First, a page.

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Jovial Organic Whole Peeled Tomatoes -- 18.3 oz


Jovial Organic Whole Peeled Tomatoes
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Jovial Organic Whole Peeled Tomatoes -- 18.3 oz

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Jovial Organic Whole Peeled Tomatoes Description

  • Inherently Good
  • 100% USDA Organic
  • Sweet & Pure From Italy
  • Gluten Free
  • BPA Free Lid

Jovial's tomatoes are grown on a single organic farm in Italy

They ripen in the hot summer months and are harvested and packed the very same day directly at the farm. Jovial does not add salt, sugar, spices or additives. Careful attention and respect during growing yields a perfect tomato that proudly stands alone.

Free Of
Gluten, milk, eggs, peanuts, tree nuts, shellfish, soy and wheat.

*These statements have not been evaluated by the Food and Drug Administration. This product is not intended to diagnose, treat, cure, or prevent any disease.


Nutrition Facts
Serving Size: 1/2 Cup (124 g)
Servings per Container: About 4
Amount Per Serving% Daily Value
Calories30
   Fat Calories0
Total Fat0 g0%
Sodium30 mg1%
Total Carbohydrate6 g2%
   Fiber1 g4%
   Sugars4 g
Protein1 g
Vitamin A25%
Vitamin C35%
Calcium2%
Iron2%
Other Ingredients: Organic tomatoes, organic tomato puree.
The product packaging you receive may contain additional details or may differ from what is shown on our website. We recommend that you reference the complete information included with your product before consumption and do not rely solely on the details shown on this page. For more information, please see our full disclaimer.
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Cooling Foods That Will Help You Beat the Summer Heat

It’s summertime, the sun is high, and it’s hot outside! The best foods for the summer, according to traditional Chinese medicine (TCM), are those that naturally help to keep you cool. In TCM, foods have energetic properties, and they are classified as energetically “cool,”“cold,” “neutral, “warm,” or “hot.” Foods are said to maintain these properties regardless of the temperature at which they are served.

Assembling Fresh Salad With Cooling Foods | www.vitacost.com/blog

TCM recommends that you eat foods according to the season in order to best keep your body balanced, and to maintain harmony between the external environment and your internal environment. In many cases, we do this naturally; during the winter months we may tend to be attracted to “warm” foods like cauliflower, and during the summer months we’re more apt to crave “cooling” food like pears.

It can be surprising, however (and in some cases even counter-intuitive), to discover how TCM classifies certain other foods according to their energetic properties. Some are considered to be more yin, while others are categorized as being more yang. Yin is one aspect of your energy, or Qi (pronounced Chee), and its properties include qualities that are dark, cool, cold, slippery, moist, contractive, and quiet. The properties of yang, the other aspect of your Qi, include qualities that are that light, warm, hot, course, dry, expansive, and loud.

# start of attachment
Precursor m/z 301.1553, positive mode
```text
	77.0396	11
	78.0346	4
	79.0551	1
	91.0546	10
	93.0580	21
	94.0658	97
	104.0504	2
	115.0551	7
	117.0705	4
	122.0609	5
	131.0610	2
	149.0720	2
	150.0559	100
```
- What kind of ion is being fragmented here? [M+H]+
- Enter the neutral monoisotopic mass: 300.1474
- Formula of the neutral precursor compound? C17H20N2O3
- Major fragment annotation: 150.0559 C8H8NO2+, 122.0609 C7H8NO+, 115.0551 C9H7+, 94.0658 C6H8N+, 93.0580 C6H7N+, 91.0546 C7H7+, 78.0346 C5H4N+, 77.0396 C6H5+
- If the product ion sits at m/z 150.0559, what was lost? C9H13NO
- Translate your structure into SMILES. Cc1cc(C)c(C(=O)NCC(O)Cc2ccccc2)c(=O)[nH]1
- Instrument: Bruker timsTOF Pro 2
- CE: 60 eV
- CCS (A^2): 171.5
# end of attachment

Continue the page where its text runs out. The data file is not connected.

According to traditional Chinese medicine, too much of either yin or yang in your Qi can result in physical and emotional imbalances. For instance, too much yin can make you feel chronically cold, gain weight easily, and have damp or clammy skin. It can also lead to fatigue, laziness, and a lack of ambition. Too much yang, on the other hand, can cause you to feel hot all the time, have trouble gaining weight, and have dry, scaly skin. Excessive yang can also cause you to feel anxious, agitated and aggressive.

This is why TCM holds that eating the right diet during the hot summer months can make a difference in how you feel. Yin-nourishing foods can help to keep your internal body cooler, your moods on a more even keel, and your overall health more balanced. The idea is to focus your summer diet on eating foods that are considered to be “cool” or “cold”. Foods in these categories, according to ancient TCM principles, include the following:

Cool & cold foods

“Cool” foods: Strawberries, bananas, apples, pears, celery, spinach, broccoli, Swiss chard, eggplant, sesame oil and soybeans.

“Cold” foods: Cucumbers, seaweed, tomatoes, papayas, grapefruit, watermelon, tofu, romaine lettuce, summer squash and asparagus.

Neutral foods

During the summer months, you can also enjoy foods traditionally categorized as energetically “neutral”, because these don’t shift your yin-yang balance either way. Examples of foods in this group include:

“Neutral” foods: Carrots, string beans, peas, rice, oats, saffron, eggs, herring, whitefish, oysters, salmon, peanuts, yams, beets, olives, apricots and pineapple.

Warm and hot foods

In keeping with TCM principles, you want to limit your intake of “warm” foods during the summer season, and keep “hot” foods to an absolute minimum. Here are some examples of foods in these two categories:

“Warm” foods: Pumpkin seeds, mustard greens, coffee, garlic, mussels, shrimp, butter, chestnuts, onions, coconut, cauliflower, yogurt, and turkey.

“Hot” foods: Black pepper, cayenne pepper, trout, lamb, cinnamon, red peppers, green peppers, horseradish, chili powder, and soybean oil.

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